Midwifery-led antenatal care models: mapping a systematic review to an evidence-based quality framework to identify key components and characteristics of care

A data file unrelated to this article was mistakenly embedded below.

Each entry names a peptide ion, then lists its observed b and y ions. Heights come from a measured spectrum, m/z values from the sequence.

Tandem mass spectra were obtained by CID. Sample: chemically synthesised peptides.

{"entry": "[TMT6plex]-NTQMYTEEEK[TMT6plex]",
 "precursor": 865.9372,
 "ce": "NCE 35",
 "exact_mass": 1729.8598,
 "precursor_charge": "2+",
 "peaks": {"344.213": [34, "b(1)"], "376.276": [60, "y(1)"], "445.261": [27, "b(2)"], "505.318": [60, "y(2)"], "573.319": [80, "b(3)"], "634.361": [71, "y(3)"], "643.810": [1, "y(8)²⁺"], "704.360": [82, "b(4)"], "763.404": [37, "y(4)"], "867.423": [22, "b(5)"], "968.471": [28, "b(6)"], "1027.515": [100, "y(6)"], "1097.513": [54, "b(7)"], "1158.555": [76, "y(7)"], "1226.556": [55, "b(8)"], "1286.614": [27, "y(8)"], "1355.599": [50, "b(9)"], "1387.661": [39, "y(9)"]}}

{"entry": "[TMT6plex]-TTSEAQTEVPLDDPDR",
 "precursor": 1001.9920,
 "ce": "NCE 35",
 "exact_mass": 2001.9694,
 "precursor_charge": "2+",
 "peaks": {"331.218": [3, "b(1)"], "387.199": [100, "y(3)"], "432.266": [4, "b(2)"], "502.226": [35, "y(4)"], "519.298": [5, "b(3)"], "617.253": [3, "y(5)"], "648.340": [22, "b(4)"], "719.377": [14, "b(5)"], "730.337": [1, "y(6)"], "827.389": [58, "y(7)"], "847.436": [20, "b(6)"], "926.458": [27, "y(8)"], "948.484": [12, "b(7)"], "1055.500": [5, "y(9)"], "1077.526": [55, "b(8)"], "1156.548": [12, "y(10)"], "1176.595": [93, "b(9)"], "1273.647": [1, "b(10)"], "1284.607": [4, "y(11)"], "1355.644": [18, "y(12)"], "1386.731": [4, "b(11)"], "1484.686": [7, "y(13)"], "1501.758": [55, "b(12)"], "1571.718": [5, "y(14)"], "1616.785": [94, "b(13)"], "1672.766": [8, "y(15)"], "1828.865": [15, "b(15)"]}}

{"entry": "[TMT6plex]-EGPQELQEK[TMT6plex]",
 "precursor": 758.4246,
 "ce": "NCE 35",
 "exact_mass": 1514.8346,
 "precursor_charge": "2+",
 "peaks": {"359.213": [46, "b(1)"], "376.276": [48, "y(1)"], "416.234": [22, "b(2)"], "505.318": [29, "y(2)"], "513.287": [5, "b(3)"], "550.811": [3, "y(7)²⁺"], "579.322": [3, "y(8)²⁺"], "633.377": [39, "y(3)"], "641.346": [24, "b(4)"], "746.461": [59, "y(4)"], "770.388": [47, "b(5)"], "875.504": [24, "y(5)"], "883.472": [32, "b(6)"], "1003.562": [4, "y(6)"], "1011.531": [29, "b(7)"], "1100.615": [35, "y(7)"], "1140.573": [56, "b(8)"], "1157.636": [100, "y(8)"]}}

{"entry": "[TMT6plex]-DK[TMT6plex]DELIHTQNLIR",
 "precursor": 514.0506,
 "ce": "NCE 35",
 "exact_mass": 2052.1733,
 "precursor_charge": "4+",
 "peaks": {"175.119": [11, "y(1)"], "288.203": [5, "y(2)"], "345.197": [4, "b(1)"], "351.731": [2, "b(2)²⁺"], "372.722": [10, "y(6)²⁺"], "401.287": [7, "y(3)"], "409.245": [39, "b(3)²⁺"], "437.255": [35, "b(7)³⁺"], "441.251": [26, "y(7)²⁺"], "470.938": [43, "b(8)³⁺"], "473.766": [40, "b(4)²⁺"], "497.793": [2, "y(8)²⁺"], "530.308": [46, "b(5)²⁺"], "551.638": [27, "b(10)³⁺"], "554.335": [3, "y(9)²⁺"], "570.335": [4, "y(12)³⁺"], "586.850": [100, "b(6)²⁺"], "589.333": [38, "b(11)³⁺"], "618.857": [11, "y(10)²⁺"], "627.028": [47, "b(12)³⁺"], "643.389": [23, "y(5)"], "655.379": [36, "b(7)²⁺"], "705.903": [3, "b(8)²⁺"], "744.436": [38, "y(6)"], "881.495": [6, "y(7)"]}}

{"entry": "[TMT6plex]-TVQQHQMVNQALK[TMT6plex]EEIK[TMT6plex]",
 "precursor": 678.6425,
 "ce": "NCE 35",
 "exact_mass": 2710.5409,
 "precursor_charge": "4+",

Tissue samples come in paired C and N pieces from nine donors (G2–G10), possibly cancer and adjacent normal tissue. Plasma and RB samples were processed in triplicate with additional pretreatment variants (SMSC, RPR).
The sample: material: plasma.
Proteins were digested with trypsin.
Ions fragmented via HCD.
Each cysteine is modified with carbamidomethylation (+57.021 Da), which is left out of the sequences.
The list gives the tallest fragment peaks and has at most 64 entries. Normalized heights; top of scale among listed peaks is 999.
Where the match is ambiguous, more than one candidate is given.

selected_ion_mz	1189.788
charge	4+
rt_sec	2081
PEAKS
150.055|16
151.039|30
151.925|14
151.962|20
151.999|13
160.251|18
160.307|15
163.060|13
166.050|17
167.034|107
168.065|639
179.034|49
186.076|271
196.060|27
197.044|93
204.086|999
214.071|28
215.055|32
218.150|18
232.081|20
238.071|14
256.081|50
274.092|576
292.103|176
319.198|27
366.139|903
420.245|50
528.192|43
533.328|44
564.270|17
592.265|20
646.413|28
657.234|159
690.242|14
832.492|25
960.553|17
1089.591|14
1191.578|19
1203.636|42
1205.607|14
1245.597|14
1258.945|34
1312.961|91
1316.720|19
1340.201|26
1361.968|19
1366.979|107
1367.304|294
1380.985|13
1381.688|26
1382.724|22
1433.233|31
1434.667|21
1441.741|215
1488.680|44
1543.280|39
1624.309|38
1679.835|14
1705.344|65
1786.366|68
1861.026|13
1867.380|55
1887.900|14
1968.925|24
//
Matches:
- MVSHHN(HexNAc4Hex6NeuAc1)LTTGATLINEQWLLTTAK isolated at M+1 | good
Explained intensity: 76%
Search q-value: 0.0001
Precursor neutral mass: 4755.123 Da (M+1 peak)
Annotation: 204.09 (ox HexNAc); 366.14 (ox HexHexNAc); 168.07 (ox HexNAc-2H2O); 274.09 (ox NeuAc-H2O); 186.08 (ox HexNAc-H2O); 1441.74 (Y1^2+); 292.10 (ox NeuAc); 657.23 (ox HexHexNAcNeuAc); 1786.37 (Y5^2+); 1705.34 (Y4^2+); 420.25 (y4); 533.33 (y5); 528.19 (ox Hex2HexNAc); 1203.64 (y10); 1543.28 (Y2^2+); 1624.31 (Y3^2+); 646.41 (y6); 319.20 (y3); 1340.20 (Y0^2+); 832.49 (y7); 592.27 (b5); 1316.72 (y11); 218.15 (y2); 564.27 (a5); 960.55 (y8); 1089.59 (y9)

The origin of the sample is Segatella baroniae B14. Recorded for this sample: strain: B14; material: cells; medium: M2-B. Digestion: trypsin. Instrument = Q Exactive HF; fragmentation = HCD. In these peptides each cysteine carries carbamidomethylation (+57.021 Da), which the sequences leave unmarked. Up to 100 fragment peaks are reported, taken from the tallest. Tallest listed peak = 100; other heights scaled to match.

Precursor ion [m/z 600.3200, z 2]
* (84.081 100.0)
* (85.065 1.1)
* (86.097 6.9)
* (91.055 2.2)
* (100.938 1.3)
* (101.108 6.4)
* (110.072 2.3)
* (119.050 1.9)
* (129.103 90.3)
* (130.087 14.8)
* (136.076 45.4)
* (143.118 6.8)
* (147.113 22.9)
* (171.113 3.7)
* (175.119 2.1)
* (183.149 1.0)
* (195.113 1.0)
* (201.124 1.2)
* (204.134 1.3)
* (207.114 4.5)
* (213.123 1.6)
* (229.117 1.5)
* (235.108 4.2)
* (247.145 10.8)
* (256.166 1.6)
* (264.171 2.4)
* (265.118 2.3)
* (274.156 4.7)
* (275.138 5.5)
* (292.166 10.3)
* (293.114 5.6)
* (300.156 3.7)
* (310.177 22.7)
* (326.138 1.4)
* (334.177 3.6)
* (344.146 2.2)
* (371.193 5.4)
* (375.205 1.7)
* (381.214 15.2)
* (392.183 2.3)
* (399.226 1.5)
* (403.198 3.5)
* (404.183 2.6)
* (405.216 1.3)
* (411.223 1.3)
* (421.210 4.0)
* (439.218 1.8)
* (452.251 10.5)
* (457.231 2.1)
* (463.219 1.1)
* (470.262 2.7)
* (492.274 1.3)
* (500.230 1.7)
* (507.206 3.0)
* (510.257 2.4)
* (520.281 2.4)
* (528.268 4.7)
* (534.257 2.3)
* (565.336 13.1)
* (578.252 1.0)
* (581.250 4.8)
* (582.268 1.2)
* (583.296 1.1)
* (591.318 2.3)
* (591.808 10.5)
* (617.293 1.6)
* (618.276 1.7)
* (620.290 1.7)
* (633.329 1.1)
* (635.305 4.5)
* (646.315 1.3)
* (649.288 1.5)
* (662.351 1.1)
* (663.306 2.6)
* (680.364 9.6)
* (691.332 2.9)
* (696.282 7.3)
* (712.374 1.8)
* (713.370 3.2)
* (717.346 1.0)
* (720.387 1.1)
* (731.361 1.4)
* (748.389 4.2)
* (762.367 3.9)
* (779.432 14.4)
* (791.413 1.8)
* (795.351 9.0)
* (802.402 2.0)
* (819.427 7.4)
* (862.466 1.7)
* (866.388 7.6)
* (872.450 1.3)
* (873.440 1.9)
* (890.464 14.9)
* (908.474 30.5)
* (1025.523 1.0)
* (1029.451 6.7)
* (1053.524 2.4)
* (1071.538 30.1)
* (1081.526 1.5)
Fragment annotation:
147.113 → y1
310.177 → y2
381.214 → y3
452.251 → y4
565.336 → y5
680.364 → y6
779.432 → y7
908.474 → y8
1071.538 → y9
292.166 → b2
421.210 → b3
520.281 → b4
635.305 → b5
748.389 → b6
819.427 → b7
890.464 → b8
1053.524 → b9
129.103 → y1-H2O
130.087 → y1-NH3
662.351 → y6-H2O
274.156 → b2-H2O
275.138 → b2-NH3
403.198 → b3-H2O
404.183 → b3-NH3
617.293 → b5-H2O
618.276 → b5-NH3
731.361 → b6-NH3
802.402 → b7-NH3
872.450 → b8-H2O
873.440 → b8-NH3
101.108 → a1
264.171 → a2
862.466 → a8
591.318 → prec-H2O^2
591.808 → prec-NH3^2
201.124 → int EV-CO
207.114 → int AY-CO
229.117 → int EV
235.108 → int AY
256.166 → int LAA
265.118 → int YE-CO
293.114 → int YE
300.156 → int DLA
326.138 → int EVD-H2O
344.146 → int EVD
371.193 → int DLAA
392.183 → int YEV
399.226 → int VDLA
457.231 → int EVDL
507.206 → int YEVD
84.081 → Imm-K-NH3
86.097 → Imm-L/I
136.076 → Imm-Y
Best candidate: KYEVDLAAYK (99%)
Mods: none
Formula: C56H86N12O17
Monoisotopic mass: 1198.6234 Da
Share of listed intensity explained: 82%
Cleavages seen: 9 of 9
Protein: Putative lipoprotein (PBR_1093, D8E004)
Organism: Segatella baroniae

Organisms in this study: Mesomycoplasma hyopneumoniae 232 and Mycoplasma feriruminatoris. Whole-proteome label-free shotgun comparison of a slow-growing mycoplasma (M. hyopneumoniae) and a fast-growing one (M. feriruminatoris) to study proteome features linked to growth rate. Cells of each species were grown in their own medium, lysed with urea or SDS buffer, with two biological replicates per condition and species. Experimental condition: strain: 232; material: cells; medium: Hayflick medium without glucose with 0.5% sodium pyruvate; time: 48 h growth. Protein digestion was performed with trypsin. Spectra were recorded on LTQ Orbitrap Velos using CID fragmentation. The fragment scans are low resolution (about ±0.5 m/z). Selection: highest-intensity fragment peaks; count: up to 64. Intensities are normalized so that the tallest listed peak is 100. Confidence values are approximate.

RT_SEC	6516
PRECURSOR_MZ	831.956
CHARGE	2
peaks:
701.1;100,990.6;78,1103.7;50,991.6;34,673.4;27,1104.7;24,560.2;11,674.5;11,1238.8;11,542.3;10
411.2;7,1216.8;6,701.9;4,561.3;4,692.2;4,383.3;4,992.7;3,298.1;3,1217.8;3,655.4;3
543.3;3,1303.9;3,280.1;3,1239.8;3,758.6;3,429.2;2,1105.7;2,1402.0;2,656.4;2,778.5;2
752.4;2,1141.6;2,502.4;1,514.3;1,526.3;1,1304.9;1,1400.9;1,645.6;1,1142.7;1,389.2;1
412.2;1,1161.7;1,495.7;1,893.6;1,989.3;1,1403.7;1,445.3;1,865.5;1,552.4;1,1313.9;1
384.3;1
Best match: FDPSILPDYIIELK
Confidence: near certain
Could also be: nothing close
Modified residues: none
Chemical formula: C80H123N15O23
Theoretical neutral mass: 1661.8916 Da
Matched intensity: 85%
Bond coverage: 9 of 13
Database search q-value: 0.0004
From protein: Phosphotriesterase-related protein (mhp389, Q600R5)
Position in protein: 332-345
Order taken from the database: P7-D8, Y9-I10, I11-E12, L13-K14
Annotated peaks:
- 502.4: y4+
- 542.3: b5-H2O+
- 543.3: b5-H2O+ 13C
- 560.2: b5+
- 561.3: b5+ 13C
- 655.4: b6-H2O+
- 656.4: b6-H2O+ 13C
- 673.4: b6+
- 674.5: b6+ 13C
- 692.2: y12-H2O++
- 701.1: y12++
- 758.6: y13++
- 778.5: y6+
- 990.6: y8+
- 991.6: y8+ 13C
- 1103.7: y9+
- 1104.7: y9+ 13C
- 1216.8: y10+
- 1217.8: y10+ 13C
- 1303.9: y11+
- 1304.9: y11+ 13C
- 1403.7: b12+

OBJECTIVE to examine whether there are differences in the midwife's role in, and satisfaction with, intrapartum care and delivery of women at low obstetric risk in a midwife-managed delivery unit compared to a consultant-led labour ward. DESIGN a pragmatic randomised controlled trial. Subjects were randomised in a 2:1 ratio between the midwives' unit and the labour ward. SETTING Aberdeen Maternity Hospital, Grampian, UK. SUBJECTS midwives within the delivery suite who cared for the 2844 women at low obstetric risk receiving care in a pragmatic randomised controlled trial of the two delivery areas. PRIMARY OUTCOME MEASURES continuity of carer and midwife satisfaction. FINDINGS midwives looking after women in the midwives' unit group were significantly more likely to be of a higher grade, more qualified and have a longer length of experience than those in the labour ward group. There was greater continuity of carer both during labour and after delivery in the midwives' unit group. Despite a small but statistically significant difference in overall satisfaction between the groups, area of 'booking' or area of delivery were not important in predicting midwife satisfaction. Autonomy and continuity of carer were the best predictors of midwife satisfaction. CONCLUSIONS midwife-managed intrapartum care increases continuity of carer and, therefore, midwife satisfaction. Extending this outside the delivery suite requires a system of care that is acceptable to midwives as well as women. Such systems will depend to a large extent on geography, consumer demand and availability of resources. However, midwife satisfaction should also be considered. In order to do this further research is required to fully evaluate the effect these systems have on the midwives working in them.